Dan Rather, in a breathless "60 Minutes" piece, said he obtained documents showing that then-lieutenant George W. Bush didn't report for a physical, and his commanding officer accused him of failing to meet National Guard standards.
But a funny thing happened on the way to the expose.
Barnes' daughter -- after saying she loves her father -- called him a liar and said that Barnes told her the opposite only a few years ago. Indeed, during the 2000 presidential campaign, Barnes dismissed accusations that Bush received favoritism. Daughter Amy says that Barnes is writing a book, and spoke out against Bush to generate publicity.
Barnes, it turns out, serves as a vice-chairman to the campaign of . . . John Kerry. But suppose Swift Boat Veterans for Truth co-founder John O'Neill served as a Bush campaign vice-chair? For mainstream media, that would have meant "case closed." Indeed, the mainstream media virtually ignored the Swift Boaters' accusations until Kerry launched his counterassault. Yet less than two months before the election, a man who works for the Kerry campaign comes forward with an accusation he earlier denied -- and boom! A one-on-one with Dan Rather on "60 Minutes."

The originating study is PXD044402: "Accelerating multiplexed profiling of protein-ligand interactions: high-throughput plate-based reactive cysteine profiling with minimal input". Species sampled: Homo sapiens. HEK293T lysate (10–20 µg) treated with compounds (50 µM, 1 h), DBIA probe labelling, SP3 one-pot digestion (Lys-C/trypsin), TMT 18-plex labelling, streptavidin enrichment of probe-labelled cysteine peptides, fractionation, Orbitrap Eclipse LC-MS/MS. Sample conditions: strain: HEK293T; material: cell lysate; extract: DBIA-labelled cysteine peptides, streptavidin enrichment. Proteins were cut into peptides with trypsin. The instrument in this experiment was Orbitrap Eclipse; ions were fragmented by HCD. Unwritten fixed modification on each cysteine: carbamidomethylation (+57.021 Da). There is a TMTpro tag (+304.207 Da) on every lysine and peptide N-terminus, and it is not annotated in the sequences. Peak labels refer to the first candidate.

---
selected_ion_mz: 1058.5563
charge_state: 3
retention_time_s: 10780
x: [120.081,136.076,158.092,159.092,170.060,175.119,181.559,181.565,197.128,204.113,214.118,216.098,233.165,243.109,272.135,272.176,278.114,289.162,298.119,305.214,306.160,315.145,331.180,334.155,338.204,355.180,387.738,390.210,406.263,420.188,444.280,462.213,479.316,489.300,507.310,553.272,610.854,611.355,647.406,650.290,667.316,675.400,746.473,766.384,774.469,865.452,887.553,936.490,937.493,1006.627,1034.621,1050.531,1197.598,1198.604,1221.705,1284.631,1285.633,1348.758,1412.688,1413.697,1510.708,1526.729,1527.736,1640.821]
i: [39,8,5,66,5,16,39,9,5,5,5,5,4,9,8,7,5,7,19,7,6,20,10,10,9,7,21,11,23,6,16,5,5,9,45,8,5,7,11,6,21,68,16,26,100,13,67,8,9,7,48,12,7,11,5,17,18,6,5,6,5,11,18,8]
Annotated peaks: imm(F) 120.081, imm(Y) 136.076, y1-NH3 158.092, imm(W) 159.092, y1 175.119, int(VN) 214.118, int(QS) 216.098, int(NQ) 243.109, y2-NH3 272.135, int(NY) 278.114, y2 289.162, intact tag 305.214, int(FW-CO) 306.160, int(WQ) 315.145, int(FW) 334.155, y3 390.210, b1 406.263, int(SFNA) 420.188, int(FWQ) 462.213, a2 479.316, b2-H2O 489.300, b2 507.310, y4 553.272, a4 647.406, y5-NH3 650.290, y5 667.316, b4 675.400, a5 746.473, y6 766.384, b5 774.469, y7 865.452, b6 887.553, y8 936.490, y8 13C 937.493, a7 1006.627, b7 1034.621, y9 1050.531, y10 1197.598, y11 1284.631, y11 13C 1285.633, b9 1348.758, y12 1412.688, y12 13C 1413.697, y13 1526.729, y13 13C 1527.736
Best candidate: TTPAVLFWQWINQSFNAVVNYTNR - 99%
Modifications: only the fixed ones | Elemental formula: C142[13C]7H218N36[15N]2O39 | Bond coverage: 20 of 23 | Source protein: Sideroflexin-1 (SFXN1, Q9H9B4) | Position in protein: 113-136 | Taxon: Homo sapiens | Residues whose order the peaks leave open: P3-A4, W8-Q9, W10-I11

"60 Minutes" says they obtained documents from TexANG Col. Jerry Killian's personal files. But Killian died in 1984, conveniently unavailable to comment. Killian's son, a former TexANG captain, says the documents appear inconsistent with his father's high opinion of the now-president. Killian's widow, Marjorie Connell, says her husband wasn't a typist, hand-wrote his notes, kept no "personal files," and the wording does not reflect her late husband's writing style.
Killian's son and widow say they talked to "60 Minutes" before the story aired -- yet Rather failed to mention them in his piece.
Former Guard commander Bobby Hodges -- one of Killian's "colleagues" CBS used to "verify" the documents -- now says CBS read the documents to him over the phone, and he assumed they were handwritten notes. He told CBS the documents addressed issues he and Killian had discussed -- that Bush's failure to appear for a physical (as previously released records show) led to a flying suspension. But once he saw the documents after the broadcast, he concluded that -- based on inconsistencies he noticed -- the documents were bogus.